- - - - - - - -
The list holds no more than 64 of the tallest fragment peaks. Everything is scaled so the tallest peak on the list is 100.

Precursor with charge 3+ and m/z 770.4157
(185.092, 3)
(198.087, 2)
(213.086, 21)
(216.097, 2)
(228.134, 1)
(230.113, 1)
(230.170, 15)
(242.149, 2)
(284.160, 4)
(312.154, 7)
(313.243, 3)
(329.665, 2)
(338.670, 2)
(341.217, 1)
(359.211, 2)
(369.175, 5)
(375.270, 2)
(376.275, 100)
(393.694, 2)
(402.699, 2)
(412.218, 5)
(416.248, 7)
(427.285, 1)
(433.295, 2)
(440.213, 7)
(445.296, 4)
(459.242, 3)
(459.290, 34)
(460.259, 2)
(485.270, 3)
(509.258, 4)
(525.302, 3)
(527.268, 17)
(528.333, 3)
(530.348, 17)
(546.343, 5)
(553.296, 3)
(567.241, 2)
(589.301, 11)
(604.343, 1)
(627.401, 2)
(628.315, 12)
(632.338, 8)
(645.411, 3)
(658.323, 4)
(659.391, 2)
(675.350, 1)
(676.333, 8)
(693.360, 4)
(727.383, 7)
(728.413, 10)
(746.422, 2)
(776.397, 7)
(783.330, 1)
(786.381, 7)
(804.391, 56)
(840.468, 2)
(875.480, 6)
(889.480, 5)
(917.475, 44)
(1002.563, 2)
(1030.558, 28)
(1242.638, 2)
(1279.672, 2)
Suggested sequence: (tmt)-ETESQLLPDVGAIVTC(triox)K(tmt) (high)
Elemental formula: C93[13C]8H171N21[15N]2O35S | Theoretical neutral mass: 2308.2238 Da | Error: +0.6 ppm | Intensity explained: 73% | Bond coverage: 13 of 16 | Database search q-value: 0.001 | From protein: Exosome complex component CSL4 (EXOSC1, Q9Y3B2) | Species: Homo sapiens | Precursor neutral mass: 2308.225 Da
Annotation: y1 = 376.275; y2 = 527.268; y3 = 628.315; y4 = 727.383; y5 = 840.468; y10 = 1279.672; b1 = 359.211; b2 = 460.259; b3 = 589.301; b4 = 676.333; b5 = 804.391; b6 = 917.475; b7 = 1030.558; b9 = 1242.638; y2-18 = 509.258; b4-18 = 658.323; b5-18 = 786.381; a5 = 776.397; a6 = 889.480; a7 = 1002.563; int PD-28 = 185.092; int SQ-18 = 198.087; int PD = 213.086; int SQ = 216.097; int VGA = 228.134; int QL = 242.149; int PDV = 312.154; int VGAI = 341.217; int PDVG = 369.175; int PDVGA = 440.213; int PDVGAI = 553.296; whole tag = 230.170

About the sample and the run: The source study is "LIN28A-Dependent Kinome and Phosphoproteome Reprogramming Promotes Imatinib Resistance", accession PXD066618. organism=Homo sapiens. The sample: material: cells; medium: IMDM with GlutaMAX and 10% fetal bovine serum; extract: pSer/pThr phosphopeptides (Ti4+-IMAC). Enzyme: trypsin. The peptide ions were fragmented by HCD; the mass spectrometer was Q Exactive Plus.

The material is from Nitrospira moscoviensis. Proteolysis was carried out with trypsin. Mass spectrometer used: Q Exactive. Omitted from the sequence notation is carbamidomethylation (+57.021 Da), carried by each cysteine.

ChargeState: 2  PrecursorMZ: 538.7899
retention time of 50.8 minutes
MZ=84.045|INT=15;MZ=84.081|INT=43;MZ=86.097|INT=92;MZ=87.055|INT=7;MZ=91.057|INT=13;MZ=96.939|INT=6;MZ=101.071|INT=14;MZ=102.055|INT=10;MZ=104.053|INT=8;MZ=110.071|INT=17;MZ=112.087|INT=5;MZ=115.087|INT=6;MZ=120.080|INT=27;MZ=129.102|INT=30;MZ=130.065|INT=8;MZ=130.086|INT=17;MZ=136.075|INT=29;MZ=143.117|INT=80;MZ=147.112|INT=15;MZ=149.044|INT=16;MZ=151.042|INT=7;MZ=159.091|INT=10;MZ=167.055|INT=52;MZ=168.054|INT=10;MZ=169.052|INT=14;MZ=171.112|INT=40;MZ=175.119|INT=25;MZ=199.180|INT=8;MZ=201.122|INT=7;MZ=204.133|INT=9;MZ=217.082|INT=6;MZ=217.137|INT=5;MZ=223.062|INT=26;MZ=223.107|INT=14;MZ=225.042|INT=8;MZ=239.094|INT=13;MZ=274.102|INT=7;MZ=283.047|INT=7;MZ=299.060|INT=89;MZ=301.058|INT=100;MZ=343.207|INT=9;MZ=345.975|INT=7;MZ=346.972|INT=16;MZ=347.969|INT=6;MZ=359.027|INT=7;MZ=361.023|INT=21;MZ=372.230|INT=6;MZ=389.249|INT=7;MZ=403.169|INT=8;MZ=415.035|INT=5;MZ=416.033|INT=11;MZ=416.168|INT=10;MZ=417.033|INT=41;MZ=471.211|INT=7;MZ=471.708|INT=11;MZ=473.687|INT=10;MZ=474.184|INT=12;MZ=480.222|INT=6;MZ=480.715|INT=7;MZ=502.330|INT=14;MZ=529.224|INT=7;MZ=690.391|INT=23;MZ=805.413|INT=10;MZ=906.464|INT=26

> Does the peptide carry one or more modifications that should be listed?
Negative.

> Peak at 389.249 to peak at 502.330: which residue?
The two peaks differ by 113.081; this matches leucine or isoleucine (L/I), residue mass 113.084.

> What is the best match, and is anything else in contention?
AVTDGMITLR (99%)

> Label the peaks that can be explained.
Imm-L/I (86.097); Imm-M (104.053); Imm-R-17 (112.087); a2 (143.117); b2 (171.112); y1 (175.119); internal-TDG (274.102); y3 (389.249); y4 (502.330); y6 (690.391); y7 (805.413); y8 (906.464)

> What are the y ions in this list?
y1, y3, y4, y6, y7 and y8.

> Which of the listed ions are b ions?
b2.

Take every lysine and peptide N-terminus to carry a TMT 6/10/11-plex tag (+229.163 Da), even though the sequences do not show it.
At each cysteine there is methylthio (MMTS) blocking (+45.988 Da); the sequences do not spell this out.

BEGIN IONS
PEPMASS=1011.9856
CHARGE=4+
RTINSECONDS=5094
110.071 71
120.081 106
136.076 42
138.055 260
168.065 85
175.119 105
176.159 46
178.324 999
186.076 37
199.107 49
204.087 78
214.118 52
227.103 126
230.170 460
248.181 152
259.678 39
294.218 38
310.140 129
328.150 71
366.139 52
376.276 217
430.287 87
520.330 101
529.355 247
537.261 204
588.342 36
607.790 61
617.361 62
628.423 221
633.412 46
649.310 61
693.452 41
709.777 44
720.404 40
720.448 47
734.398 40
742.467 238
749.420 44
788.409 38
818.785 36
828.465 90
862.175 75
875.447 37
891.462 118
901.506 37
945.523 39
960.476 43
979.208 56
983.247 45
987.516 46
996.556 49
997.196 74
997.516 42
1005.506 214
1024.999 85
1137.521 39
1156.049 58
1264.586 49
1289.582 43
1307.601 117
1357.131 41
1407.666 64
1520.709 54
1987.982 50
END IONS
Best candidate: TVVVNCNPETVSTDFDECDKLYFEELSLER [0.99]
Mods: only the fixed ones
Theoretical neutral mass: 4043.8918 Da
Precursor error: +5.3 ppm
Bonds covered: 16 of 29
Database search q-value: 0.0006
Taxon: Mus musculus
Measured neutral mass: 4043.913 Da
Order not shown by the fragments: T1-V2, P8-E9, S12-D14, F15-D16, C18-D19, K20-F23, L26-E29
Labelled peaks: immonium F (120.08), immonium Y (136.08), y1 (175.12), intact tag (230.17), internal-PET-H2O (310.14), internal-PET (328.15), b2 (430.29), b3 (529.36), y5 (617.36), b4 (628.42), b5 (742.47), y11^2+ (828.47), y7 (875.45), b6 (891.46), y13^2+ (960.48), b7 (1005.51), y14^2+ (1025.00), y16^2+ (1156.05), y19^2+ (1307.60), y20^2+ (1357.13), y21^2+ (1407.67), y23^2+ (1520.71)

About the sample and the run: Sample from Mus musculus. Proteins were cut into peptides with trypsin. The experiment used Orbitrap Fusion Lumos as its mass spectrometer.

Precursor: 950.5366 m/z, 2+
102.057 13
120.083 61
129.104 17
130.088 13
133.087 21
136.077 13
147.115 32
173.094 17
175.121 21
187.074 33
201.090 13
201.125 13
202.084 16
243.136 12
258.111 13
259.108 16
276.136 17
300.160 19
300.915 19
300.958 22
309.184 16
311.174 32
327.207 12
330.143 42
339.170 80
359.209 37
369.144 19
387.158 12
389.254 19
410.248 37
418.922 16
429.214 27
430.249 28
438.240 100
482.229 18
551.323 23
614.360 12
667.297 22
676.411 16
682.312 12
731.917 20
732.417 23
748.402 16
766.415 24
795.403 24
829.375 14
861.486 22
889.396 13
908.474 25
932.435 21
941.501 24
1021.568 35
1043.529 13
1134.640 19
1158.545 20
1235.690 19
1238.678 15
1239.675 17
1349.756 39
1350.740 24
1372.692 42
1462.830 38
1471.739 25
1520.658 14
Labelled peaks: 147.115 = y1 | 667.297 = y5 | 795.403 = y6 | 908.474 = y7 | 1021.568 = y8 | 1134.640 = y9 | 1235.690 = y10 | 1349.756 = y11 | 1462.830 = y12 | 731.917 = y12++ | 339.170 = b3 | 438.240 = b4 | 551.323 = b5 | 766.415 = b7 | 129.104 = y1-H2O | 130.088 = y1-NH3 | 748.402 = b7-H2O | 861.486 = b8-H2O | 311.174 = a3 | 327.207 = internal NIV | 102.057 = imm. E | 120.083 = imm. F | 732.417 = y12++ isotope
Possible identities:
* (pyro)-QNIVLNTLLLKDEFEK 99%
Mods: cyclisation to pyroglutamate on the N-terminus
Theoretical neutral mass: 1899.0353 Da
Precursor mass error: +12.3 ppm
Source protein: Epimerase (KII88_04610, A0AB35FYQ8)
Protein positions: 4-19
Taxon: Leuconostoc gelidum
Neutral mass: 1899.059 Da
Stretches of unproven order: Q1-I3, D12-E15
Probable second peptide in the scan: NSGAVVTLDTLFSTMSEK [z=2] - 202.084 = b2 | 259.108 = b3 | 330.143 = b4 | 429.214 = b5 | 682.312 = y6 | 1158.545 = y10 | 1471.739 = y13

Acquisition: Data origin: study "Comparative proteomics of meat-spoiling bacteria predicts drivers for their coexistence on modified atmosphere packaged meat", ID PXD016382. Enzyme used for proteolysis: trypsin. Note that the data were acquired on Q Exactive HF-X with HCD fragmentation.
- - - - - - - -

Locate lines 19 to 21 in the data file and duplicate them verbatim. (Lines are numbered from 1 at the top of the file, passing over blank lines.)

(375.270, 2)
(376.275, 100)
(393.694, 2)